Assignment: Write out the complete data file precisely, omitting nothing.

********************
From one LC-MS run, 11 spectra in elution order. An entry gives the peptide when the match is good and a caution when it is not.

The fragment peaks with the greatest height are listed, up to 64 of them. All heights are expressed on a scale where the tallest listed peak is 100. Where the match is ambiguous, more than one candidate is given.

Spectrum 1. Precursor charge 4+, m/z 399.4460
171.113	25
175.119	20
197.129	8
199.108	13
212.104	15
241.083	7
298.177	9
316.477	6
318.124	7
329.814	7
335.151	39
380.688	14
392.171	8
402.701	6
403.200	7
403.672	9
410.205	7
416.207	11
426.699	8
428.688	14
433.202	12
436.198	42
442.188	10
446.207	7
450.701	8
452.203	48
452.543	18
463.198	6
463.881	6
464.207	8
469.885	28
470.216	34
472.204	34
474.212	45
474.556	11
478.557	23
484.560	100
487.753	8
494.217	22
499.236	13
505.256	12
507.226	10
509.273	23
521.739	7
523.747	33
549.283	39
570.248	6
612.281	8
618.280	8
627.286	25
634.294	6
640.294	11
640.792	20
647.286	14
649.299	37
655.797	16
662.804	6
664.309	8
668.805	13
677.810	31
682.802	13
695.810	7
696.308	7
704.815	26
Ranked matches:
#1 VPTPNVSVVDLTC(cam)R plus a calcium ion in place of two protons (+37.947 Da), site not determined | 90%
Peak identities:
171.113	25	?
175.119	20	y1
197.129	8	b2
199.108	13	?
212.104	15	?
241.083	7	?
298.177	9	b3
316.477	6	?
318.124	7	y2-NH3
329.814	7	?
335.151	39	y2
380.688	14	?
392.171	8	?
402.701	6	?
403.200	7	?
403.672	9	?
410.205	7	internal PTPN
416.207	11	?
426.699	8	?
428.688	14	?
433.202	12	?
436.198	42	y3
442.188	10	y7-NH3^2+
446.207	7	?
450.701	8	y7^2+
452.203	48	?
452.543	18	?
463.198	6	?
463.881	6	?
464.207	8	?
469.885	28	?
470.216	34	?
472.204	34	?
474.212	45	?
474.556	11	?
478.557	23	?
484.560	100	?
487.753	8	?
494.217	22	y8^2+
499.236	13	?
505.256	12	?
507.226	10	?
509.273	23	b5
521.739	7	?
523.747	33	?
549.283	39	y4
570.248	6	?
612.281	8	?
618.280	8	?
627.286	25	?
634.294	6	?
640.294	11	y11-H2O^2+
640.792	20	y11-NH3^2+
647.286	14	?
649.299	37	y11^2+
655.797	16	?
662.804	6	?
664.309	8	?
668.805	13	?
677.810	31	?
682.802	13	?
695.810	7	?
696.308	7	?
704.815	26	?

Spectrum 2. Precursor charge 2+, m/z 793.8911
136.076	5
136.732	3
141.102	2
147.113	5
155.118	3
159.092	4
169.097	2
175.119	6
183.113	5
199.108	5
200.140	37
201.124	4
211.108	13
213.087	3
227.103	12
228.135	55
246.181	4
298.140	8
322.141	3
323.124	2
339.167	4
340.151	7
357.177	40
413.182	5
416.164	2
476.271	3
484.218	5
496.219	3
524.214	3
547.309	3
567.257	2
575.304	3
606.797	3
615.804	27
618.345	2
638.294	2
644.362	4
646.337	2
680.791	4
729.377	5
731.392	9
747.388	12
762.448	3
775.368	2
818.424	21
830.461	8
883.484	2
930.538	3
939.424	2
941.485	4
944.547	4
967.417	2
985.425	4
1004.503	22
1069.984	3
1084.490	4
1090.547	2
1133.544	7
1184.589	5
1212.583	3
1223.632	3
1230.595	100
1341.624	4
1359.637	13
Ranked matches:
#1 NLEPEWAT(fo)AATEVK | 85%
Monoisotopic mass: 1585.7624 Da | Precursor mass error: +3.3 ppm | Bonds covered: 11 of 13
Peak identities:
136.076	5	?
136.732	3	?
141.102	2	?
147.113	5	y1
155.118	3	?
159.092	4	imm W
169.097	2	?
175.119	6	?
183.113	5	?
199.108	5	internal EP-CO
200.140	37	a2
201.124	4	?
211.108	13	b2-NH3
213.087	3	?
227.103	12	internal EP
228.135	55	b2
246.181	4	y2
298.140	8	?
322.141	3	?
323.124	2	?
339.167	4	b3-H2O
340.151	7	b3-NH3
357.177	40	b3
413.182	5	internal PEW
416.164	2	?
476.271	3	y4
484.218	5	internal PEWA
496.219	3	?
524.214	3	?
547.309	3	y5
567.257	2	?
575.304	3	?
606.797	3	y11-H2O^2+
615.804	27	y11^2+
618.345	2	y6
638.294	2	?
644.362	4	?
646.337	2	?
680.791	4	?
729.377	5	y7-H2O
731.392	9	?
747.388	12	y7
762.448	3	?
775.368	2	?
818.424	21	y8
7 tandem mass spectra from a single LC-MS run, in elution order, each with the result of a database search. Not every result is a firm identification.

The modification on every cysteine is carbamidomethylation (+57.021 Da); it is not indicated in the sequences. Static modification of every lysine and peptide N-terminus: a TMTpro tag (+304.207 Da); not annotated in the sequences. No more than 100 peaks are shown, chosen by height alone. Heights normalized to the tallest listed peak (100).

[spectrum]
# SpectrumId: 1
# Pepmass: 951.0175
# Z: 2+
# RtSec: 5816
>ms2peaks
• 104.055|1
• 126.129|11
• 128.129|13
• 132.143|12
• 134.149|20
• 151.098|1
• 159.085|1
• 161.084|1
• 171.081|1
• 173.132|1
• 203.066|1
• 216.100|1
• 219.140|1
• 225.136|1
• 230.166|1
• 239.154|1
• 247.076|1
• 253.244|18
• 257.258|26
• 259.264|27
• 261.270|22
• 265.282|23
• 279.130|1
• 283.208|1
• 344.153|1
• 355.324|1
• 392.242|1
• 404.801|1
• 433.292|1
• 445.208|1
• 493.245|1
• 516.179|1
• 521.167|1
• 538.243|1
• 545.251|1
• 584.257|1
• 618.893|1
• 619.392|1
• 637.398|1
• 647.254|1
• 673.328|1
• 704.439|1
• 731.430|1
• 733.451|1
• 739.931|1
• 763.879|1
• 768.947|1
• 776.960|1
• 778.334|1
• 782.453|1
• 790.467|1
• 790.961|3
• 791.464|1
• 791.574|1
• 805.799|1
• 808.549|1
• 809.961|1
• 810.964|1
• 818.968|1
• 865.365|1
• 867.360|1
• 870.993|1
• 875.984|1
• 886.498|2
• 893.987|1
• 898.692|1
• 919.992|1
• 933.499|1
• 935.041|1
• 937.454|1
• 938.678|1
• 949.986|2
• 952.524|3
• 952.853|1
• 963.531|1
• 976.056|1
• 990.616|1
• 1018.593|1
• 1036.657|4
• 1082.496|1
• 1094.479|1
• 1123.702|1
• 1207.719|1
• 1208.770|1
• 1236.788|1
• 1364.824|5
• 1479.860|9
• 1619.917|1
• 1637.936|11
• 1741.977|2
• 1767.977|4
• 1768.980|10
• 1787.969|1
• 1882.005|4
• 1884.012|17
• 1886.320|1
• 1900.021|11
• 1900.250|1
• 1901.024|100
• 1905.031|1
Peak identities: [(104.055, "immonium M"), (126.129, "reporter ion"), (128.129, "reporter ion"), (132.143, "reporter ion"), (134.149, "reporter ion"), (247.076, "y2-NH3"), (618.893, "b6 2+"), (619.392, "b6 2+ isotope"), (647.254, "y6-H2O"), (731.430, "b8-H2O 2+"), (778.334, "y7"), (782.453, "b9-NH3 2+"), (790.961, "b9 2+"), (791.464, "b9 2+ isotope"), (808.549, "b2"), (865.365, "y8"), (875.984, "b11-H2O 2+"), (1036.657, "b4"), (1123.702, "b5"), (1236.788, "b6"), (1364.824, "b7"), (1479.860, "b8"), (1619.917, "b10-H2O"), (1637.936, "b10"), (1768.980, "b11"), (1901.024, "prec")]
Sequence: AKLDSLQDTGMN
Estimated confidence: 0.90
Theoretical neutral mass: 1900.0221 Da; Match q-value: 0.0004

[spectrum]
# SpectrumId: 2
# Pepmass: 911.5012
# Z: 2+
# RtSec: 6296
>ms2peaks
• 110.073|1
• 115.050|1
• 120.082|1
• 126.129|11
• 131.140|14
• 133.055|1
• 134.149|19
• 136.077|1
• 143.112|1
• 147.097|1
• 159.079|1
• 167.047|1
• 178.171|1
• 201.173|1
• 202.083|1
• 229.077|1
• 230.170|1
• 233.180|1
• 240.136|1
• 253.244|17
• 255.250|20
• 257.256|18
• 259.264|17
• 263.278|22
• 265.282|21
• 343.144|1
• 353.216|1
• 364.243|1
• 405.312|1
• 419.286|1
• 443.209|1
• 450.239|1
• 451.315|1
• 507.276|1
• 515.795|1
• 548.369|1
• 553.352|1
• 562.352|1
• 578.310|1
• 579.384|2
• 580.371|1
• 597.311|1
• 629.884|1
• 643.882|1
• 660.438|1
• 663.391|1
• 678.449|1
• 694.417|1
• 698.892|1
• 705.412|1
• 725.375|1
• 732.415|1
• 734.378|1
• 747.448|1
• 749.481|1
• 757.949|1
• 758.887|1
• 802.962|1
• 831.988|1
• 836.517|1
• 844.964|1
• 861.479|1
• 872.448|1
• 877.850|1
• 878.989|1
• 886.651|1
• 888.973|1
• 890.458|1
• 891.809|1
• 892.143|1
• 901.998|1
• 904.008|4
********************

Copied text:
From one LC-MS run, 11 spectra in elution order. An entry gives the peptide when the match is good and a caution when it is not.

The fragment peaks with the greatest height are listed, up to 64 of them. All heights are expressed on a scale where the tallest listed peak is 100. Where the match is ambiguous, more than one candidate is given.

Spectrum 1. Precursor charge 4+, m/z 399.4460
171.113	25
175.119	20
197.129	8
199.108	13
212.104	15
241.083	7
298.177	9
316.477	6
318.124	7
329.814	7
335.151	39
380.688	14
392.171	8
402.701	6
403.200	7
403.672	9
410.205	7
416.207	11
426.699	8
428.688	14
433.202	12
436.198	42
442.188	10
446.207	7
450.701	8
452.203	48
452.543	18
463.198	6
463.881	6
464.207	8
469.885	28
470.216	34
472.204	34
474.212	45
474.556	11
478.557	23
484.560	100
487.753	8
494.217	22
499.236	13
505.256	12
507.226	10
509.273	23
521.739	7
523.747	33
549.283	39
570.248	6
612.281	8
618.280	8
627.286	25
634.294	6
640.294	11
640.792	20
647.286	14
649.299	37
655.797	16
662.804	6
664.309	8
668.805	13
677.810	31
682.802	13
695.810	7
696.308	7
704.815	26
Ranked matches:
#1 VPTPNVSVVDLTC(cam)R plus a calcium ion in place of two protons (+37.947 Da), site not determined | 90%
Peak identities:
171.113	25	?
175.119	20	y1
197.129	8	b2
199.108	13	?
212.104	15	?
241.083	7	?
298.177	9	b3
316.477	6	?
318.124	7	y2-NH3
329.814	7	?
335.151	39	y2
380.688	14	?
392.171	8	?
402.701	6	?
403.200	7	?
403.672	9	?
410.205	7	internal PTPN
416.207	11	?
426.699	8	?
428.688	14	?
433.202	12	?
436.198	42	y3
442.188	10	y7-NH3^2+
446.207	7	?
450.701	8	y7^2+
452.203	48	?
452.543	18	?
463.198	6	?
463.881	6	?
464.207	8	?
469.885	28	?
470.216	34	?
472.204	34	?
474.212	45	?
474.556	11	?
478.557	23	?
484.560	100	?
487.753	8	?
494.217	22	y8^2+
499.236	13	?
505.256	12	?
507.226	10	?
509.273	23	b5
521.739	7	?
523.747	33	?
549.283	39	y4
570.248	6	?
612.281	8	?
618.280	8	?
627.286	25	?
634.294	6	?
640.294	11	y11-H2O^2+
640.792	20	y11-NH3^2+
647.286	14	?
649.299	37	y11^2+
655.797	16	?
662.804	6	?
664.309	8	?
668.805	13	?
677.810	31	?
682.802	13	?
695.810	7	?
696.308	7	?
704.815	26	?

Spectrum 2. Precursor charge 2+, m/z 793.8911
136.076	5
136.732	3
141.102	2
147.113	5
155.118	3
159.092	4
169.097	2
175.119	6
183.113	5
199.108	5
200.140	37
201.124	4
211.108	13
213.087	3
227.103	12
228.135	55
246.181	4
298.140	8
322.141	3
323.124	2
339.167	4
340.151	7
357.177	40
413.182	5
416.164	2
476.271	3
484.218	5
496.219	3
524.214	3
547.309	3
567.257	2
575.304	3
606.797	3
615.804	27
618.345	2
638.294	2
644.362	4
646.337	2
680.791	4
729.377	5
731.392	9
747.388	12
762.448	3
775.368	2
818.424	21
830.461	8
883.484	2
930.538	3
939.424	2
941.485	4
944.547	4
967.417	2
985.425	4
1004.503	22
1069.984	3
1084.490	4
1090.547	2
1133.544	7
1184.589	5
1212.583	3
1223.632	3
1230.595	100
1341.624	4
1359.637	13
Ranked matches:
#1 NLEPEWAT(fo)AATEVK | 85%
Monoisotopic mass: 1585.7624 Da | Precursor mass error: +3.3 ppm | Bonds covered: 11 of 13
Peak identities:
136.076	5	?
136.732	3	?
141.102	2	?
147.113	5	y1
155.118	3	?
159.092	4	imm W
169.097	2	?
175.119	6	?
183.113	5	?
199.108	5	internal EP-CO
200.140	37	a2
201.124	4	?
211.108	13	b2-NH3
213.087	3	?
227.103	12	internal EP
228.135	55	b2
246.181	4	y2
298.140	8	?
322.141	3	?
323.124	2	?
339.167	4	b3-H2O
340.151	7	b3-NH3
357.177	40	b3
413.182	5	internal PEW
416.164	2	?
476.271	3	y4
484.218	5	internal PEWA
496.219	3	?
524.214	3	?
547.309	3	y5
567.257	2	?
575.304	3	?
606.797	3	y11-H2O^2+
615.804	27	y11^2+
618.345	2	y6
638.294	2	?
644.362	4	?
646.337	2	?
680.791	4	?
729.377	5	y7-H2O
731.392	9	?
747.388	12	y7
762.448	3	?
775.368	2	?
818.424	21	y8
7 tandem mass spectra from a single LC-MS run, in elution order, each with the result of a database search. Not every result is a firm identification.

The modification on every cysteine is carbamidomethylation (+57.021 Da); it is not indicated in the sequences. Static modification of every lysine and peptide N-terminus: a TMTpro tag (+304.207 Da); not annotated in the sequences. No more than 100 peaks are shown, chosen by height alone. Heights normalized to the tallest listed peak (100).

[spectrum]
# SpectrumId: 1
# Pepmass: 951.0175
# Z: 2+
# RtSec: 5816
>ms2peaks
• 104.055|1
• 126.129|11
• 128.129|13
• 132.143|12
• 134.149|20
• 151.098|1
• 159.085|1
• 161.084|1
• 171.081|1
• 173.132|1
• 203.066|1
• 216.100|1
• 219.140|1
• 225.136|1
• 230.166|1
• 239.154|1
• 247.076|1
• 253.244|18
• 257.258|26
• 259.264|27
• 261.270|22
• 265.282|23
• 279.130|1
• 283.208|1
• 344.153|1
• 355.324|1
• 392.242|1
• 404.801|1
• 433.292|1
• 445.208|1
• 493.245|1
• 516.179|1
• 521.167|1
• 538.243|1
• 545.251|1
• 584.257|1
• 618.893|1
• 619.392|1
• 637.398|1
• 647.254|1
• 673.328|1
• 704.439|1
• 731.430|1
• 733.451|1
• 739.931|1
• 763.879|1
• 768.947|1
• 776.960|1
• 778.334|1
• 782.453|1
• 790.467|1
• 790.961|3
• 791.464|1
• 791.574|1
• 805.799|1
• 808.549|1
• 809.961|1
• 810.964|1
• 818.968|1
• 865.365|1
• 867.360|1
• 870.993|1
• 875.984|1
• 886.498|2
• 893.987|1
• 898.692|1
• 919.992|1
• 933.499|1
• 935.041|1
• 937.454|1
• 938.678|1
• 949.986|2
• 952.524|3
• 952.853|1
• 963.531|1
• 976.056|1
• 990.616|1
• 1018.593|1
• 1036.657|4
• 1082.496|1
• 1094.479|1
• 1123.702|1
• 1207.719|1
• 1208.770|1
• 1236.788|1
• 1364.824|5
• 1479.860|9
• 1619.917|1
• 1637.936|11
• 1741.977|2
• 1767.977|4
• 1768.980|10
• 1787.969|1
• 1882.005|4
• 1884.012|17
• 1886.320|1
• 1900.021|11
• 1900.250|1
• 1901.024|100
• 1905.031|1
Peak identities: [(104.055, "immonium M"), (126.129, "reporter ion"), (128.129, "reporter ion"), (132.143, "reporter ion"), (134.149, "reporter ion"), (247.076, "y2-NH3"), (618.893, "b6 2+"), (619.392, "b6 2+ isotope"), (647.254, "y6-H2O"), (731.430, "b8-H2O 2+"), (778.334, "y7"), (782.453, "b9-NH3 2+"), (790.961, "b9 2+"), (791.464, "b9 2+ isotope"), (808.549, "b2"), (865.365, "y8"), (875.984, "b11-H2O 2+"), (1036.657, "b4"), (1123.702, "b5"), (1236.788, "b6"), (1364.824, "b7"), (1479.860, "b8"), (1619.917, "b10-H2O"), (1637.936, "b10"), (1768.980, "b11"), (1901.024, "prec")]
Sequence: AKLDSLQDTGMN
Estimated confidence: 0.90
Theoretical neutral mass: 1900.0221 Da; Match q-value: 0.0004

[spectrum]
# SpectrumId: 2
# Pepmass: 911.5012
# Z: 2+
# RtSec: 6296
>ms2peaks
• 110.073|1
• 115.050|1
• 120.082|1
• 126.129|11
• 131.140|14
• 133.055|1
• 134.149|19
• 136.077|1
• 143.112|1
• 147.097|1
• 159.079|1
• 167.047|1
• 178.171|1
• 201.173|1
• 202.083|1
• 229.077|1
• 230.170|1
• 233.180|1
• 240.136|1
• 253.244|17
• 255.250|20
• 257.256|18
• 259.264|17
• 263.278|22
• 265.282|21
• 343.144|1
• 353.216|1
• 364.243|1
• 405.312|1
• 419.286|1
• 443.209|1
• 450.239|1
• 451.315|1
• 507.276|1
• 515.795|1
• 548.369|1
• 553.352|1
• 562.352|1
• 578.310|1
• 579.384|2
• 580.371|1
• 597.311|1
• 629.884|1
• 643.882|1
• 660.438|1
• 663.391|1
• 678.449|1
• 694.417|1
• 698.892|1
• 705.412|1
• 725.375|1
• 732.415|1
• 734.378|1
• 747.448|1
• 749.481|1
• 757.949|1
• 758.887|1
• 802.962|1
• 831.988|1
• 836.517|1
• 844.964|1
• 861.479|1
• 872.448|1
• 877.850|1
• 878.989|1
• 886.651|1
• 888.973|1
• 890.458|1
• 891.809|1
• 892.143|1
• 901.998|1
• 904.008|4